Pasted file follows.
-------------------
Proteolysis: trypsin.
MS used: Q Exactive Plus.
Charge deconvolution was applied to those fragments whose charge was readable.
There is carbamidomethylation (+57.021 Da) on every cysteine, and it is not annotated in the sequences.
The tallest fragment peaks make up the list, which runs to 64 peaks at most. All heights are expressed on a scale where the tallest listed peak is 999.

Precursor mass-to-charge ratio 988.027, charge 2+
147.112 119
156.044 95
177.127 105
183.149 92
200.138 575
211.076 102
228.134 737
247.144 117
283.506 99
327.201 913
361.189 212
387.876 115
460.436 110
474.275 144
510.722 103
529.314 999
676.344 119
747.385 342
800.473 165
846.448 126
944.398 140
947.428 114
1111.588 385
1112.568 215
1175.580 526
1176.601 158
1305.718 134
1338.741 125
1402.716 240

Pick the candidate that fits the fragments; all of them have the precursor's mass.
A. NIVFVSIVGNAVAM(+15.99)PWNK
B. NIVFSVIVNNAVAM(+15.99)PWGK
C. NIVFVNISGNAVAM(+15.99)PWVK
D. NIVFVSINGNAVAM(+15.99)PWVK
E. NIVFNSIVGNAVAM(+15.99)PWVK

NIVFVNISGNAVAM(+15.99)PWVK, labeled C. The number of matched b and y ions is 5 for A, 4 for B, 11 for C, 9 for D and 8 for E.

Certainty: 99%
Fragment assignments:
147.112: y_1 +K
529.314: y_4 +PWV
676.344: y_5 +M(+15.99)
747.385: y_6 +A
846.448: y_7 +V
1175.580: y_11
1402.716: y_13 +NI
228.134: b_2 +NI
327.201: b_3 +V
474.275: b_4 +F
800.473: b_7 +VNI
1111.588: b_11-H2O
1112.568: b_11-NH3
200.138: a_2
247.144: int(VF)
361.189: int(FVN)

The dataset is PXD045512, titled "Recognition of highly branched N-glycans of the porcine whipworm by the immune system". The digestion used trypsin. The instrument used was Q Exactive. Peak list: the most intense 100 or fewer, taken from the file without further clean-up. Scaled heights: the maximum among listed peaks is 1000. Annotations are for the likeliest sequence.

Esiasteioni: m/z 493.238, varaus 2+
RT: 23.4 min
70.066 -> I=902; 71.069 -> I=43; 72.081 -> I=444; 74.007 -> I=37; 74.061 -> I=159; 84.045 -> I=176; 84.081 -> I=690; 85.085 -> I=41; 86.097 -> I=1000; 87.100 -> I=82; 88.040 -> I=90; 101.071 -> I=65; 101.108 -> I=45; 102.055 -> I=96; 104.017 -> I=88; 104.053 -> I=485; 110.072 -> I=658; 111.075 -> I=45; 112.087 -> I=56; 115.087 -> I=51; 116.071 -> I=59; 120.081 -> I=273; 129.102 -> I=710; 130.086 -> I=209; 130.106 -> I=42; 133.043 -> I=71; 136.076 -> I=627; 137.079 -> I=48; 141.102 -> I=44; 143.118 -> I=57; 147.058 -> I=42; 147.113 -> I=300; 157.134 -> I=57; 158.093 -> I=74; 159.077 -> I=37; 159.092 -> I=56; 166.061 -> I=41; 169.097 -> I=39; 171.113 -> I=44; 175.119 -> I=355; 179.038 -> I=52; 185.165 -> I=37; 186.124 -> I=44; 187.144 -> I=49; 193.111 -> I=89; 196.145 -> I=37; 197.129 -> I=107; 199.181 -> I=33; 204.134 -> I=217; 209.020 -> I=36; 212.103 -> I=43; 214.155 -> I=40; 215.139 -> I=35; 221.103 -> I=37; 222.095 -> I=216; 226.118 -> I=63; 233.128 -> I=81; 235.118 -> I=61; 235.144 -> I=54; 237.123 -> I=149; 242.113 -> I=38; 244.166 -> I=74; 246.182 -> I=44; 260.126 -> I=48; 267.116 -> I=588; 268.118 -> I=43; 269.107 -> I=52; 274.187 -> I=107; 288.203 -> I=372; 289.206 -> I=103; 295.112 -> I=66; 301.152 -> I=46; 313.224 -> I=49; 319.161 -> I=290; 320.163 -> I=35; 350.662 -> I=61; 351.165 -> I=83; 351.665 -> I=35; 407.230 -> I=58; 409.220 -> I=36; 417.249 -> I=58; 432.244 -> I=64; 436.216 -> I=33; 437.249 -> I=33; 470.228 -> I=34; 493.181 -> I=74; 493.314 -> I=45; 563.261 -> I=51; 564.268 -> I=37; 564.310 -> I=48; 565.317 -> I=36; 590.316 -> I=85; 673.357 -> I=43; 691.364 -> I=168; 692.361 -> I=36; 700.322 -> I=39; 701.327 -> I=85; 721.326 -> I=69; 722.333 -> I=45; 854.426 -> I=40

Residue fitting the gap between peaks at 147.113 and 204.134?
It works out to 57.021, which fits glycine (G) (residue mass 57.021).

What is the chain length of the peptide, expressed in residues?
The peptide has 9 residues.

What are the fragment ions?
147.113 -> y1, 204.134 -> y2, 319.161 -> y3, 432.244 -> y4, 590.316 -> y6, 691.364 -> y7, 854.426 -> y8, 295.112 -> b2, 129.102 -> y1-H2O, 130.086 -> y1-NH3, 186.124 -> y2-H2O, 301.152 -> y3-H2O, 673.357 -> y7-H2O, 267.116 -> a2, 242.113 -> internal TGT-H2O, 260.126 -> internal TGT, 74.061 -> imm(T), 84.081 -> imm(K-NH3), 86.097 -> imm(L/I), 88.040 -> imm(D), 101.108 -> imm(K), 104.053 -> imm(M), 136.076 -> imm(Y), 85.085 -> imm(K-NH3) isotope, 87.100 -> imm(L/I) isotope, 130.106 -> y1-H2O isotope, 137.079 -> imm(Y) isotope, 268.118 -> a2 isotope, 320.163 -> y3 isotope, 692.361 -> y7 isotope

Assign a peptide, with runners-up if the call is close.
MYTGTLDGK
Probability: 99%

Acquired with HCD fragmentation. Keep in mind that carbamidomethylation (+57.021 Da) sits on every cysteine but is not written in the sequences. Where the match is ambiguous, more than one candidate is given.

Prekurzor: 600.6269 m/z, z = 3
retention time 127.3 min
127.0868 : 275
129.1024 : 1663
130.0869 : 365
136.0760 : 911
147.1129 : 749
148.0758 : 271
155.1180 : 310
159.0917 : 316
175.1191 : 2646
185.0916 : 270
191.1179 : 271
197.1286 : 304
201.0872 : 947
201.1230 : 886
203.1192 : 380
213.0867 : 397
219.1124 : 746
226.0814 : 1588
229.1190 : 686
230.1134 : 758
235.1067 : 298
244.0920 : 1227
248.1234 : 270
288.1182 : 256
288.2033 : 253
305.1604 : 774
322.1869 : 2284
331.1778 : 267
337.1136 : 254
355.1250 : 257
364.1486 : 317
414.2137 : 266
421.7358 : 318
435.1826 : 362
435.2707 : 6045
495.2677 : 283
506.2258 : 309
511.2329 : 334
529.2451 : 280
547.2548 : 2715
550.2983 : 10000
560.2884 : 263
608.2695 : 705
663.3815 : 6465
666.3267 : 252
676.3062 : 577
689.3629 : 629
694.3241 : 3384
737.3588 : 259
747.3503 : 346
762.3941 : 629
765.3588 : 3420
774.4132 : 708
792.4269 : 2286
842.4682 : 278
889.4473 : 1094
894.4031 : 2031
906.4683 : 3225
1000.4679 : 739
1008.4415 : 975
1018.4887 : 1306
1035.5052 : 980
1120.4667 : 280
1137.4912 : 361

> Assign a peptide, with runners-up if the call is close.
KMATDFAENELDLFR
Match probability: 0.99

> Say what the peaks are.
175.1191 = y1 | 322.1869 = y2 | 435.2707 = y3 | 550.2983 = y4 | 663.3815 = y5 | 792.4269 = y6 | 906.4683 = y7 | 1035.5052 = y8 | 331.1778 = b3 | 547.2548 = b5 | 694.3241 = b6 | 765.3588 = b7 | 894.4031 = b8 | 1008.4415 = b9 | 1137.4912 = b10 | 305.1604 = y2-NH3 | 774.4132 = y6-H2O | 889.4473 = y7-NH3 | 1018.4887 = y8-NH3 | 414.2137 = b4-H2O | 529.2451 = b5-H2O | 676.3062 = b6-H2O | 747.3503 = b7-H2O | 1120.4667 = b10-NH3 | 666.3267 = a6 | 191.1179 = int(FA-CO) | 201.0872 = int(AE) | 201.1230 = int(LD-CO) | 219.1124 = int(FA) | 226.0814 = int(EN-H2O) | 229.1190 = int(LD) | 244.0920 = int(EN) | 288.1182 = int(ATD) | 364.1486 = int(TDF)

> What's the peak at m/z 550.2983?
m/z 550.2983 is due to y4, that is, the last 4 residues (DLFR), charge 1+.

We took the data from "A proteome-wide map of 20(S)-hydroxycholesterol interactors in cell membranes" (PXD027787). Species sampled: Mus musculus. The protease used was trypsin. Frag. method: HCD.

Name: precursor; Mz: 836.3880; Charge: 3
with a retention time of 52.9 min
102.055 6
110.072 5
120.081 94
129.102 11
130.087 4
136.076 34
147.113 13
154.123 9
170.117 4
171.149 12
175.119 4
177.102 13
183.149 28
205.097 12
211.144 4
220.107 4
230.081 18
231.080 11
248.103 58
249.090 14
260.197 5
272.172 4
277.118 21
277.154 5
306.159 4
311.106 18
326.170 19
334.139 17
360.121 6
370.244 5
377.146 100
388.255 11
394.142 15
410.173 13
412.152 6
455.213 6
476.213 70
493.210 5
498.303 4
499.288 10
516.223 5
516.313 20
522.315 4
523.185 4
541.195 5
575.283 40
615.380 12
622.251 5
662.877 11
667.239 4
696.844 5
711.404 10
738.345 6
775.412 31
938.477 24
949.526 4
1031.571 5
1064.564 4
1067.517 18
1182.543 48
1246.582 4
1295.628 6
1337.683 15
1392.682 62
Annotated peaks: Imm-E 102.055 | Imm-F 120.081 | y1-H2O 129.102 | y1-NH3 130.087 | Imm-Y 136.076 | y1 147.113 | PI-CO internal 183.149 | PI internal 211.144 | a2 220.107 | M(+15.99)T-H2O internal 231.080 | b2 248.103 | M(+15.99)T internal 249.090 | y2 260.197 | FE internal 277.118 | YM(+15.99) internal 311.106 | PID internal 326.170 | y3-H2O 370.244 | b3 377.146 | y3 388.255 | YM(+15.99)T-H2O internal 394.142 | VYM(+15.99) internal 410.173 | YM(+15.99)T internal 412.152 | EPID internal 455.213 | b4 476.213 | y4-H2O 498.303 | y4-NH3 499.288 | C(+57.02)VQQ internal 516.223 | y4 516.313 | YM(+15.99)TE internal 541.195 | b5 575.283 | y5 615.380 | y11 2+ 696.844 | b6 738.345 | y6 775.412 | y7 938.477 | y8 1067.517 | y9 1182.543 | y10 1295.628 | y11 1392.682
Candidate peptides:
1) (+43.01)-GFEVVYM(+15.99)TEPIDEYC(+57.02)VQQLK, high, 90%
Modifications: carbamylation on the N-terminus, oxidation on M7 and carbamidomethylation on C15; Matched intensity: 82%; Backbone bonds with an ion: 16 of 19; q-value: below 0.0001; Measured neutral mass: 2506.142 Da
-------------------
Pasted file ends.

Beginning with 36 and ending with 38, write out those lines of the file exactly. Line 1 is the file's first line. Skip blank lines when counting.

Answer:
Pick the candidate that fits the fragments; all of them have the precursor's mass.
A. NIVFVSIVGNAVAM(+15.99)PWNK
B. NIVFSVIVNNAVAM(+15.99)PWGK